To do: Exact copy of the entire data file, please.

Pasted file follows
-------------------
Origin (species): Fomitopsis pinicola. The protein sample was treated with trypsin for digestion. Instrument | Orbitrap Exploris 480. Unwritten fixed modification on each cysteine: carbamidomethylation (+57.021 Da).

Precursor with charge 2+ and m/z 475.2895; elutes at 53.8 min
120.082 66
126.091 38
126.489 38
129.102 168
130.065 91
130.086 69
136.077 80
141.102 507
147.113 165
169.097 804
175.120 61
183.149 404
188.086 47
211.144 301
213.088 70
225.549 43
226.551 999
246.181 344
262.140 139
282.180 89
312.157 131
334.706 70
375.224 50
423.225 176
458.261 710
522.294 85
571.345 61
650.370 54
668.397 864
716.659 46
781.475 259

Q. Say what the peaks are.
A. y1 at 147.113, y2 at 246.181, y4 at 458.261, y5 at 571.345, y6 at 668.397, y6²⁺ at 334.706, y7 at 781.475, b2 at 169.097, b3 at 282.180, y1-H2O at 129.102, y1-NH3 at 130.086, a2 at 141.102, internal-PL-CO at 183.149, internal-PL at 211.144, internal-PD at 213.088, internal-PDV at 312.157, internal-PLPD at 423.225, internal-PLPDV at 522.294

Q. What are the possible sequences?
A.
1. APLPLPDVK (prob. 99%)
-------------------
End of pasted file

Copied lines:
Origin (species): Fomitopsis pinicola. The protein sample was treated with trypsin for digestion. Instrument | Orbitrap Exploris 480. Unwritten fixed modification on each cysteine: carbamidomethylation (+57.021 Da).

Precursor with charge 2+ and m/z 475.2895; elutes at 53.8 min
120.082 66
126.091 38
126.489 38
129.102 168
130.065 91
130.086 69
136.077 80
141.102 507
147.113 165
169.097 804
175.120 61
183.149 404
188.086 47
211.144 301
213.088 70
225.549 43
226.551 999
246.181 344
262.140 139
282.180 89
312.157 131
334.706 70
375.224 50
423.225 176
458.261 710
522.294 85
571.345 61
650.370 54
668.397 864
716.659 46
781.475 259

Q. Say what the peaks are.
A. y1 at 147.113, y2 at 246.181, y4 at 458.261, y5 at 571.345, y6 at 668.397, y6²⁺ at 334.706, y7 at 781.475, b2 at 169.097, b3 at 282.180, y1-H2O at 129.102, y1-NH3 at 130.086, a2 at 141.102, internal-PL-CO at 183.149, internal-PL at 211.144, internal-PD at 213.088, internal-PDV at 312.157, internal-PLPD at 423.225, internal-PLPDV at 522.294

Q. What are the possible sequences?
A.
1. APLPLPDVK (prob. 99%)